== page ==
Remember those bright green Mr. Yuk™ stickers that they used to hand out at school? Created by doctors at the Pittsburgh Poison Center in 1971, they are used to educate both children and adults about poison prevention and promote poison center awareness. Click here to learn more about Mr. Yuk™ and listen to his song.
While I’m not sure how widely Mr. Yuk™ is used in schools anymore, his message is as important as ever. Accidental poisonings in the home are relatively common and can happen to anyone.
How can you help prevent accidental poisoning?
- Remove all medications (even the over the counter ones) from your child’s reach. A high cabinet that your child can not climb to or a cabinet or drawer with a lock are good options.
- Be particularly careful when there is a change in your family’s routine. Many accidental ingestions happen when there are visitors at home (with medication stored in suitcases that are accessible to your children) or families are travelling.
- If you drop any pills, make sure that you find the pill prior to letting your toddler or child play in that area.
- Keep household goods like soaps, cleaners, detergents, bleaches, etc. in dedicated cabinet with a child safety lock.
- Be mindful of other locations that your child might be playing around the home, including outdoor sheds and garages. Chemicals including paints, pesticides, weed killers, and anti-freeze come in brightly colored containers and can be appealing to curious children.
If you think that your child has been accidentally poisoned, what should you do?
- Stay calm. Take a good look at your child. Is he having any trouble breathing? Is he acting normally? If you are concerned about difficulty breathing or changes in mental status, call 911.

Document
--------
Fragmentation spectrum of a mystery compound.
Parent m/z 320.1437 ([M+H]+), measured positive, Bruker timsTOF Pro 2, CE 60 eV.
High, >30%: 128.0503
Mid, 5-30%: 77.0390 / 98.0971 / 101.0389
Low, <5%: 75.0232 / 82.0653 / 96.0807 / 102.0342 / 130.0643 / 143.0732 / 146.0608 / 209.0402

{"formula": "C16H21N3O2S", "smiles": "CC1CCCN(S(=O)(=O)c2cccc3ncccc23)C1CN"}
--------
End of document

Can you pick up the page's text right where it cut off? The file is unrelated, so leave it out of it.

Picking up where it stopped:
- Identify the possible poison. Whether it is a medication or a household good, make sure you get the bottle and try to identify how much your child might have taken.
- Call Poison Control. The national number is 1-800-222-1222 and will get you to the regional poison control center. Stay on the line with them and answer their questions to the best of your knowledge. They may give you specific instructions on how to treat or transport your child. In some cases, you may be able to closely monitor your child at home.
- Do not use syrup of ipecac to induce vomiting. This is no longer a recommended method of treatment and has potentially harmful side effects.
- If you are instructed to go to the ER, make sure you take the container of suspected poison with you so that the doctors can see exactly what it is. This can help them guide treatment.
What can you expect in the emergency room?
- Your child will be carefully evaluated by nurses and doctors. They will be asking you a lot of questions about what, when, and where your child might have had the accidental ingestion.
- Depending on what the poison was, your child may undergo testing (like blood work, urine studies, or heart rhythm analysis) and/or be closely observed. Some medications or poisons required IV fluids or “antidote” medications.
- Depending on what the poison was, your child may be observed and discharged from the emergency room, or admitted to the hospital for continued care.
- At some point during your hospital visit, a social worker may come to speak with you about resources and ways to help prevent future accidental ingestions in the home.
- Your child will be discharged home only when the medical staff is sure that he is safe from any potential side effects of the accidental poisoning.